• Lake Chad countries to receive $8.15m
Paul Obi in Abuja with agency reports
In a strategic move to fiercely combat Wild Polio Virus, Rotary International’s new fund of $35 million is to boost Nigeria and other countries’ polio eradication efforts around the world to fight the virus.
In a statement released by Rotary’s Head of Media, Michelle Kloempken, the organisation said Nigeria and other Lake Chad Basin countries are to receive $8.15 million out of the $35 million fund.
According to Rotary, the organisation is “committed to an additional $35 million in grants to support the global effort to end polio, bringing the humanitarian service organisation’s contribution to $105 million in 2016.
The announcement follows recent reports of three new cases of wild poliovirus in Nigeria: two cases in July, and one in August. The three cases are the first to be detected in Nigeria since July 2014.
Kloempken explained that “with these cases, funding for polio eradication is particularly vital as rapid response plans are now in action in Nigeria and surrounding countries to stop the outbreak quickly and prevent its spread. Rotary and its partners in the Global Polio Eradication Initiative are acting to immunise children in Nigeria and countries in the Lake Chad Basin (Chad, northern Cameroon, southern Niger and the Central African Republic).
“Nearly one-fourth of the funds Rotary announced ($8.15 million) will support the emergency response campaigns in this at-risk region, and last month Rotary provided $500,000 to immediately assist with the outbreak response.”
Rotary maintained that “while significant strides have been made against the paralysing disease, with just 26 cases reported in 2016, polio remains a threat in hard-to-reach and underserved areas and conflict zones.”
According to the Chair of Rotary’s International Polio-Plus Committee, Michael McGovern, “while we are disappointed with the recent news coming out of Nigeria, this situation underscores the extreme importance of widespread immunisation campaigns and strong disease surveillance in all countries of the world until polio is fully eradicated.
“This funding will help ensure that Rotary and our GPEI partners are doing all that we can to redouble our efforts and protect the progress in polio-free parts of the world, as well as stop transmission in Pakistan, Afghanistan, and now Nigeria,” McGovern stated.
He said “To sustain this progress, and protect all children from polio, experts say $1.5 billion is urgently needed. Without full funding and political commitment, this paralysing disease could return to previously polio-free countries, putting children everywhere at risk.
“Rotary has contributed more than $1.6 billion and countless volunteer hours to fight polio. Through 2018, every dollar Rotary commits to polio eradication will be matched two-to-one by the Bill & Melinda Gates Foundation up to $35 million a year.”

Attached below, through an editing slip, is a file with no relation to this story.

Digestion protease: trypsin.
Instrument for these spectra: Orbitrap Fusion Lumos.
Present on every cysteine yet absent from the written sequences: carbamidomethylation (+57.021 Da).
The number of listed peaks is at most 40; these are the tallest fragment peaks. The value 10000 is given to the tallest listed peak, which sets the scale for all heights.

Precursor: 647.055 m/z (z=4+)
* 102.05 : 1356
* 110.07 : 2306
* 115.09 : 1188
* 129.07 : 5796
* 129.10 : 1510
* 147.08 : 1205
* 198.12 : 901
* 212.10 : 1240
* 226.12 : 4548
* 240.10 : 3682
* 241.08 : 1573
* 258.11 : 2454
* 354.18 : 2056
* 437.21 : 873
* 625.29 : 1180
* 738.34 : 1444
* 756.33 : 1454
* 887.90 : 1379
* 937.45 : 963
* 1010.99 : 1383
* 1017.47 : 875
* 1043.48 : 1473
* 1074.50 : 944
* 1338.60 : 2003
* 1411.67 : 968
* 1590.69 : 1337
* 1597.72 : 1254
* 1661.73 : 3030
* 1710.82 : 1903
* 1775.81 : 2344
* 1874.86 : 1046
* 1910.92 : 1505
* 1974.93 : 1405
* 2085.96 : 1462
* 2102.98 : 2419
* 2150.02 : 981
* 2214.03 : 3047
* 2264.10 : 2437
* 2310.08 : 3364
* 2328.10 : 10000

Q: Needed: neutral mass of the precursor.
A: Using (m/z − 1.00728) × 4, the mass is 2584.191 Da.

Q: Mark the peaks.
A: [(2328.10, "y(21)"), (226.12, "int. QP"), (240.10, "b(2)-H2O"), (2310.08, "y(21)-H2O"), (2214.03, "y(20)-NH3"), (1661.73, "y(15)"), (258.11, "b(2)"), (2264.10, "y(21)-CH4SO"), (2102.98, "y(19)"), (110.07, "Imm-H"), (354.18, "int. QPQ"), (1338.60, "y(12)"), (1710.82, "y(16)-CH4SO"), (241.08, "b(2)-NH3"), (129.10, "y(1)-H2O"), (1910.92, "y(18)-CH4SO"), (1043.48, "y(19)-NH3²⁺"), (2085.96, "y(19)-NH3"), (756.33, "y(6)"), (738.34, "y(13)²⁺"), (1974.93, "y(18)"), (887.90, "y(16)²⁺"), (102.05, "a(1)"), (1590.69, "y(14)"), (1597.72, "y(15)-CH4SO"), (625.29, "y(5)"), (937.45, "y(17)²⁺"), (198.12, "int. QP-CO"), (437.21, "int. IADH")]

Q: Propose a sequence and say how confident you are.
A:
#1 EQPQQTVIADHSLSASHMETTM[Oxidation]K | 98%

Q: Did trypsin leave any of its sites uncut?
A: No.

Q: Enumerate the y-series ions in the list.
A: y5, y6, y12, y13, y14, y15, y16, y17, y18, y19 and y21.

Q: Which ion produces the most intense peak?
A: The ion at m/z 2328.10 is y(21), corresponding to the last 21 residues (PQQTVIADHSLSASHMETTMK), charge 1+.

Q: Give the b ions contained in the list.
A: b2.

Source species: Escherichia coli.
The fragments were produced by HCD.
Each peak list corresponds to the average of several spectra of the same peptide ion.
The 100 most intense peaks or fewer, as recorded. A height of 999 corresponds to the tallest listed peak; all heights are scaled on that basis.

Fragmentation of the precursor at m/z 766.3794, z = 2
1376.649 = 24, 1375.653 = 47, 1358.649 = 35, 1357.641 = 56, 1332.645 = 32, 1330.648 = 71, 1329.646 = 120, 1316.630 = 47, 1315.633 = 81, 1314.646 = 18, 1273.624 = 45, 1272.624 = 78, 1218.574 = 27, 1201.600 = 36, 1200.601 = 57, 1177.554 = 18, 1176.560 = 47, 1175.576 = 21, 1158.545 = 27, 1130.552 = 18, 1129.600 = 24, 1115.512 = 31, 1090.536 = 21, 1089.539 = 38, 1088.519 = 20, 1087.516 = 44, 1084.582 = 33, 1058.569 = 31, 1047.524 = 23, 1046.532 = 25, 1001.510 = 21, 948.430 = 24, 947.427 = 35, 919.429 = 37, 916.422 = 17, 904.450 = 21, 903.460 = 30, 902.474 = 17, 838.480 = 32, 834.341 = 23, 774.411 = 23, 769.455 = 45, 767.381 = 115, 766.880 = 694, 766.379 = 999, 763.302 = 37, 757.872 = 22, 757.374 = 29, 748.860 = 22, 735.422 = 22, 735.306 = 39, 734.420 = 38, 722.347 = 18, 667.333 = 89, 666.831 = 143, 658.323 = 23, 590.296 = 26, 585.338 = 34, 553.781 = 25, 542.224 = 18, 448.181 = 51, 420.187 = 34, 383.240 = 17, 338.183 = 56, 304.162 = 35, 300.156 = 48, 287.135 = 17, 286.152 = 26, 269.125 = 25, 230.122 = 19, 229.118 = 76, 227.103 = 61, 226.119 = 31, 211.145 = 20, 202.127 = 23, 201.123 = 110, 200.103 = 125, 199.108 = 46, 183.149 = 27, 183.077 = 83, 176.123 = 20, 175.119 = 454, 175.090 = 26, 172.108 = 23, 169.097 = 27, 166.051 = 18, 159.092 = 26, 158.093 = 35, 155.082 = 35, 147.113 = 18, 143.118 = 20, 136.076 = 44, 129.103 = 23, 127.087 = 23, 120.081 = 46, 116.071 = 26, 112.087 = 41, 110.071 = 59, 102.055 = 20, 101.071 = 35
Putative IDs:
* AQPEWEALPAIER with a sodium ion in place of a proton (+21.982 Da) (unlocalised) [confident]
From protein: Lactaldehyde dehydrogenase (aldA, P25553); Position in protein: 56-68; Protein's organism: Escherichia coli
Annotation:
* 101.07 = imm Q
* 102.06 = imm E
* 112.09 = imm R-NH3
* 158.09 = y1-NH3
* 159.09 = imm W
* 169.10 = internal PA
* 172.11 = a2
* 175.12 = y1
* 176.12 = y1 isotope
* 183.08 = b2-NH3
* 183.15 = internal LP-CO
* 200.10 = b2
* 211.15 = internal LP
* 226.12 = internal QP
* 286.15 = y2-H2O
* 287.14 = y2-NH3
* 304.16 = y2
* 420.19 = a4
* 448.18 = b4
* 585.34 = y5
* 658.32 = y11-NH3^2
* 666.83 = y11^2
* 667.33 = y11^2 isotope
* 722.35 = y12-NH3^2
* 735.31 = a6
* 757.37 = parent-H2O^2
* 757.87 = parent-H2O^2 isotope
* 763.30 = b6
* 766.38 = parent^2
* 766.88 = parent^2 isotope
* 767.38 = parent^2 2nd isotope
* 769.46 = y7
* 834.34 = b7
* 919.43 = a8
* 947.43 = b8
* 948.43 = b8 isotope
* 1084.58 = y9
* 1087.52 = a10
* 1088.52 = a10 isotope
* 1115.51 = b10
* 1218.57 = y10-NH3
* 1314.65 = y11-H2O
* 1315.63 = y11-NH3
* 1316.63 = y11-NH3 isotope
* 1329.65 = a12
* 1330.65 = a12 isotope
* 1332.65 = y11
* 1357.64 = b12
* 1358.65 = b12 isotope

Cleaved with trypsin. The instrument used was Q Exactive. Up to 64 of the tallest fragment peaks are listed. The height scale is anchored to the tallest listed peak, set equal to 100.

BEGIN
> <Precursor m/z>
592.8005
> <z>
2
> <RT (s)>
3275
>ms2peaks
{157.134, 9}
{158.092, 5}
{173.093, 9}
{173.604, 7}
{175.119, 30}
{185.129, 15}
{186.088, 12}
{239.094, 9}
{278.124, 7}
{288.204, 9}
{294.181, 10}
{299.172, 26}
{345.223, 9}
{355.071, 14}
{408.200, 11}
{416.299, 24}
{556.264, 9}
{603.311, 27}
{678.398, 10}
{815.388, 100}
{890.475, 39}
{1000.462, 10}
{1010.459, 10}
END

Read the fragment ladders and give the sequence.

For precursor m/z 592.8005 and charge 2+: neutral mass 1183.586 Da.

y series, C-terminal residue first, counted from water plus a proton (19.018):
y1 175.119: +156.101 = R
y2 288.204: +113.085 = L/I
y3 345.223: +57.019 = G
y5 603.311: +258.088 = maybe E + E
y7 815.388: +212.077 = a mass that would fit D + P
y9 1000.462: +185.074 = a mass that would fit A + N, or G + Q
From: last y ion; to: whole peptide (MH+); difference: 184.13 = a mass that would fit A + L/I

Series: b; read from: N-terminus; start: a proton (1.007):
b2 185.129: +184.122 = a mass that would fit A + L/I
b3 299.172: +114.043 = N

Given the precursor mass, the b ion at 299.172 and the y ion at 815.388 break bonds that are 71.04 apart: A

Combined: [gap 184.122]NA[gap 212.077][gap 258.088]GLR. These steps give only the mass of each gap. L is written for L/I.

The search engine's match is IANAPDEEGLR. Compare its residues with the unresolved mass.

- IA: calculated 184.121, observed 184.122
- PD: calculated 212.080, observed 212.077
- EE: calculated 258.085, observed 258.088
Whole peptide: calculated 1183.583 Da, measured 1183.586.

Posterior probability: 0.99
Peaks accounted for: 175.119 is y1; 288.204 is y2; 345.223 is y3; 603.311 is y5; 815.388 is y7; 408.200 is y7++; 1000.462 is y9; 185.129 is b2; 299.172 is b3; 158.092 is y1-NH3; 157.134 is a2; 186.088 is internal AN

He added that “Rotary launched its polio immunisation programme PolioPlus in 1985, and in 1988 became a spearheading partner in the Global Polio Eradication Initiative with the World Health Organisation (WHO), UNICEF, U.S. Centres for Disease Control and Prevention (CDC), and was later joined by the Bill & Melinda Gates Foundation. Since the initiative launched, the incidence of polio has plummeted by more than 99.9 per cent, from about 350,000 cases a year to 26 confirmed to date in 2016.
“In addition to supporting the response in the Lake Chad Basin region, funding has been allocated to support polio eradication efforts in Afghanistan ($5.55 million), Pakistan ($12.36 million), India ($875,000), Somalia ($1.77 million), South Sudan ($2.04 million), and the Democratic Republic of the Congo ($2 million). A final grant in the amount of $2.25 million will support key WHO staff members.”
This came as officials of the Ministry Federal Capital Territory and Rotary International intensified vaccination across Abuja and its environs.
Speaking to journalists, Chairperson, Rotary’s Polio Plus Club, Nnenna Anekwe said Rotary “intends to achieve a polio free nation by intensifying vaccination across Abuja to effectively reach out to children within the age bracket for the exercise.
“We really want to combat polio in our society. We want to put an end to polio. That’s actually the basic reason for this particular exercise. We want to have a polio free nation,” she said.
Anekwe further stated that “knowing that no outbreak has actually been heard of or dictated in FCT and its environs except for the ones in the North-east areas, we want to do all we can to sustain that feat. And since they have actually come a long way in combating this disease or virus, I guess we should be able to have a broader coverage this time around with this exercise.”